of drawing and painting. The two studios were very attractive to our visitors through the week. 

Dr. Duryea's address on Thursday was about development of mind; be objected to the generally received idea of the term "Education." Some of his sayings, especially at the beginning, indicated that he had not realized the average intelligence and thoughtfulness of the girls whom he was addressing, but his words were, in the main, full of suggestions for noble thought and action. May the picture which he drew of a disciplined, love-full teacher be present to our view henceforth, that we may be helped by it to become more nearly such ourselves. On our way home from church he left the procession to go where he could see it better, declaring that the sight was worth the journey from Boston. "I suppose that's about the way they'll look when they get to Heaven," he said, "only there they'll need no parasols, for 'the sun shall not smite them by day.'" Dr. Tyler gave the members of the graduating class a short address with their diplomas - may he give one to many classes yet to come; the tones of his voice and the expression of his face seem like a benediction upon their heads, aside from what he says. Dr. Herrick, President of the Pacific University, Oregon, and our former pastor, led us in the closing prayer. How we thanked him in our hearts for so remembering her who was at our head last year, now so far away. She thought it better to resign her position as Principal a year ago, but the trustees urged the trial of a year's rest instead. She is much better, we are glad to say, but she wrote to Dr. Tyler some weeks ago that she was still quite unable to assume again the work and responsibilities of her place, and that her resignation must be considered final. And it has been accepted; but she is ours still, and will be. The eleven years since she became Principal have identified her too much with the Seminary and its interests to allow of her separation from us. A great many changes have been made for the better in those years, and many of them are largely due to her. The senior classes will lose a great deal in her as a teacher. We owe her very much; we do not forget it, as we earnestly ask for her many years of health of body and of abundant usefulness spent in the clear light of God's presence. "Give her of the fruit of her hands, and let her own works praise her in the gates." 

Three of our teachers, Misses Sessions, Hooker and Sweetser, are already, we suppose, in England, having left us a little before the close of the term for a tour of some months in Europe. Miss Blanchard expects to visit Colorado with Miss Evans and one or two other Painesville teachers.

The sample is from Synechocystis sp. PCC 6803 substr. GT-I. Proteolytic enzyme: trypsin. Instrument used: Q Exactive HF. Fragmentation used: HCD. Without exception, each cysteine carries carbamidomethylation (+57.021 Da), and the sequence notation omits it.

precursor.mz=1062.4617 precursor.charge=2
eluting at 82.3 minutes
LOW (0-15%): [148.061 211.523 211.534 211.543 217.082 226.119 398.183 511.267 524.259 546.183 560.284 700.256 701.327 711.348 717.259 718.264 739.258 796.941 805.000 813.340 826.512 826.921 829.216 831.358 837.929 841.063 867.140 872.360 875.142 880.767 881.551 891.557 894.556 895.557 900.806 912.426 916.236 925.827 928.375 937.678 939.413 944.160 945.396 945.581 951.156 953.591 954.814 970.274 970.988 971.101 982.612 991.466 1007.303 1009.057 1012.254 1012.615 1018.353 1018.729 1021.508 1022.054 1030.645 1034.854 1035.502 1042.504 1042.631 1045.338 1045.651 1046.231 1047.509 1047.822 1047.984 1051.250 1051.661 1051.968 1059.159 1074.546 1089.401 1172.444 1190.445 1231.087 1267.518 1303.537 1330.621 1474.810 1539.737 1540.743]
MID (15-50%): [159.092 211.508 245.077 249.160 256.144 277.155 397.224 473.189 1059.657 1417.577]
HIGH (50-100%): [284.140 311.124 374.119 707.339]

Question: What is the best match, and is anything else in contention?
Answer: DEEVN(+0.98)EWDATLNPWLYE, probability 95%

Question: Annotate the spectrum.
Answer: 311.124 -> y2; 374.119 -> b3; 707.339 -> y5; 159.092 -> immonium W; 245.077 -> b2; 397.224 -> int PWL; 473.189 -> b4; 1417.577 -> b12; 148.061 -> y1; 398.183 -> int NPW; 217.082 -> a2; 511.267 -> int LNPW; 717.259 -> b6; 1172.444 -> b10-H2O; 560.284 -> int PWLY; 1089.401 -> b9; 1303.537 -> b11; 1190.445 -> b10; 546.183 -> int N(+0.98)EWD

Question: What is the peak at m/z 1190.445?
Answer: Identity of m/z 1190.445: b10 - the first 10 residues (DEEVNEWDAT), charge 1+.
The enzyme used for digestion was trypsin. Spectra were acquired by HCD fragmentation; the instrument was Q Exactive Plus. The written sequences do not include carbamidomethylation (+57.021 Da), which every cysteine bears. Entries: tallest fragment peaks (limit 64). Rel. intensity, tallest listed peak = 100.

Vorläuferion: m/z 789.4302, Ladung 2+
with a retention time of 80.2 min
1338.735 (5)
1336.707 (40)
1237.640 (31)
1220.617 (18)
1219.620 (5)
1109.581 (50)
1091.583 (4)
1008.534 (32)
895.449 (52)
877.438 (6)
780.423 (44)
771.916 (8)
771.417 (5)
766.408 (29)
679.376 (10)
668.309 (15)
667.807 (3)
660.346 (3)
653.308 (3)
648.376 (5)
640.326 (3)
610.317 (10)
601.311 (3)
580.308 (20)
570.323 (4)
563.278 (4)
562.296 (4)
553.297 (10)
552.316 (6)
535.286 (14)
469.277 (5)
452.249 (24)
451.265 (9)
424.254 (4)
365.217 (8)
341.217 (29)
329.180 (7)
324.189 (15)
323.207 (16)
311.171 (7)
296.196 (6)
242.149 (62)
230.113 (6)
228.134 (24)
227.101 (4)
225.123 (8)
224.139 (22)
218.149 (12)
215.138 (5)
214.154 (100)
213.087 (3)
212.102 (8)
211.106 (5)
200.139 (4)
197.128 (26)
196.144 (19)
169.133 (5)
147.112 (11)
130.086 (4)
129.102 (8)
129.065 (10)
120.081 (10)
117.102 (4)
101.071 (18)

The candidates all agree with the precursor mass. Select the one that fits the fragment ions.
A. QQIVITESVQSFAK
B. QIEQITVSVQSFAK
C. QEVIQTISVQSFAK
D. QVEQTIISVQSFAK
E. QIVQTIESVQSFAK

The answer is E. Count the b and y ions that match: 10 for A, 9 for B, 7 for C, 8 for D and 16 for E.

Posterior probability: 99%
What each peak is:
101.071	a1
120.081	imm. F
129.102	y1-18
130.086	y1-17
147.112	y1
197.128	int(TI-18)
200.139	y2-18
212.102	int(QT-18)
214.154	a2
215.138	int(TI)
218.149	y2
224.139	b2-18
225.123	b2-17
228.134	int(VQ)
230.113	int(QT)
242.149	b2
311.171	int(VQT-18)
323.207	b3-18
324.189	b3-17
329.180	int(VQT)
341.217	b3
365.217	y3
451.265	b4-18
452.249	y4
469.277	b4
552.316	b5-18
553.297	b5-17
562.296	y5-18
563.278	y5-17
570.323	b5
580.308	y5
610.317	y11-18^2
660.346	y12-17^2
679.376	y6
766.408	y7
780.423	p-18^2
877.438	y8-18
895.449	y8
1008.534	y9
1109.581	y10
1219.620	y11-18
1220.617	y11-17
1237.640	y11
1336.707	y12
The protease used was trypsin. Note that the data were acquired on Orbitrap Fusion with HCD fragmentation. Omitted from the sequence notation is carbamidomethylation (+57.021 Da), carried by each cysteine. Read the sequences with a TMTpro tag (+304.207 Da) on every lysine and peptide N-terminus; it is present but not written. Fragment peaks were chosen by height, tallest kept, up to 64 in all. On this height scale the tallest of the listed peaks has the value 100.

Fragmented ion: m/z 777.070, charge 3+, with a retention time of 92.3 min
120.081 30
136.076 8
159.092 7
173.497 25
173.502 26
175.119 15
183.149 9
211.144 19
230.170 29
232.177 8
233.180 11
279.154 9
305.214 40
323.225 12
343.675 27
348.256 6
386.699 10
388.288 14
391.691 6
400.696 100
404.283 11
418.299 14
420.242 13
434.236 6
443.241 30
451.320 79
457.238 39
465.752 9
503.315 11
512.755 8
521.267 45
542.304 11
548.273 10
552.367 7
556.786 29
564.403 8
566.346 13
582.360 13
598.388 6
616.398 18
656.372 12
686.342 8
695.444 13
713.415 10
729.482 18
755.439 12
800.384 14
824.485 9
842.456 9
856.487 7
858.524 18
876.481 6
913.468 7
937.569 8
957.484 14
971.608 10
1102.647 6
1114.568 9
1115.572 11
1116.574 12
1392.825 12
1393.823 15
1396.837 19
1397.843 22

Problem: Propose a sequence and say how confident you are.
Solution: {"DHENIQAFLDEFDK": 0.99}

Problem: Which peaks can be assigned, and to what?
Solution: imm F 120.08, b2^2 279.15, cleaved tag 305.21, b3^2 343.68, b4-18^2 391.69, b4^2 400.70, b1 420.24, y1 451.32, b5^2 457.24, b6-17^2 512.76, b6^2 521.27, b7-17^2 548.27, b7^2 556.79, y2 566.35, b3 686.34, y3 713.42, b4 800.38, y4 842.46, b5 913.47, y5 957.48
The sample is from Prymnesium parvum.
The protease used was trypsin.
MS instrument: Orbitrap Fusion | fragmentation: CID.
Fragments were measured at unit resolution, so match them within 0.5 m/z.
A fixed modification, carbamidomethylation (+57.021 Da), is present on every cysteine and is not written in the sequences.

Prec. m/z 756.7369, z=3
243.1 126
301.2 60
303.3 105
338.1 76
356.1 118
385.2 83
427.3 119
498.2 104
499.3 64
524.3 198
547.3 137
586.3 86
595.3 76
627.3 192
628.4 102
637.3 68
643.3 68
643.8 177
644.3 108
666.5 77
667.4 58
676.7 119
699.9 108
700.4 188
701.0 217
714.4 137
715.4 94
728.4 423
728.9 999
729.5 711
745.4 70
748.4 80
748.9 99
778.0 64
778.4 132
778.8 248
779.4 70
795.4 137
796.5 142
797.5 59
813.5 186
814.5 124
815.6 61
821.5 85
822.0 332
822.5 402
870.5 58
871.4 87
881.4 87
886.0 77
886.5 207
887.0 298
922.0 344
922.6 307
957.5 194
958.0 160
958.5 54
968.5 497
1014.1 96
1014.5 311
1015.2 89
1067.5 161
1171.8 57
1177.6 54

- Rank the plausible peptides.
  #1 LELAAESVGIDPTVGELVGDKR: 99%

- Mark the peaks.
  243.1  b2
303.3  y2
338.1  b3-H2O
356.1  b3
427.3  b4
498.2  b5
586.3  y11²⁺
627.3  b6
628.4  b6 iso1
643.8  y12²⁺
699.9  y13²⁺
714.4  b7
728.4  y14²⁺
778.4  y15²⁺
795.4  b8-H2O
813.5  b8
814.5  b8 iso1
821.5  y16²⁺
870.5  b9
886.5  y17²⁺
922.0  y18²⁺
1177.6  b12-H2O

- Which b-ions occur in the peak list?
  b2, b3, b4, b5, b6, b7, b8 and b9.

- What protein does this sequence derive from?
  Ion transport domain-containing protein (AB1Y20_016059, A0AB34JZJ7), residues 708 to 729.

Before closing, we wish to say a word about this "Seminary journal." For years it was kept solely for foreign missionaries who had been teachers or pupils here, and a very few others, and was not printed until quite lately. Within a few years the wish has been often expressed by former pupils that they could know something of every-day life at the Seminary, and in answer to that wish a much larger number of copies of the journal has been printed. The writer has aimed to write a letter from home to absent members of the family, instead of a collection of statistics, but it has been difficult to give it the freedom of a letter to an individual, perhaps not necessary. It has been thought that this may be one of the most direct ways to bring about that closer bond between the absent pupils and the Seminary home which we so much desire. We shall not always have only news items to communicate, and we shall hope to tell you some things that you will want to answer. We shall be glad to send the journal to any who will enjoy its tidings from the old home. It is sent twice in the year. 

At the collation, on Thursday, Dr. Tyler read a paper concerning the growth of the Seminary in the past eleven years, and its present prospects and needs, from which we wish to quote largelv in a later letter, since we have not space left in this; but his closing words shall be ours now: "Mount Holyoke Seminary means to prove all things - to hold on to all that is good in her past, and to reach out after more and better things in time to come. Her motto is substantially that which President Stearns was so fond of repeating for Amherst: 'The best education in literature, science and art, and all for Christ.' And she asks you all today, in such ways as you severally can, to help her in the fulfillment of her mission-in the achievement of this high and holy end." 

    For the Seminary, yours,

[end of text] 


© 1997 Five Colleges, Inc.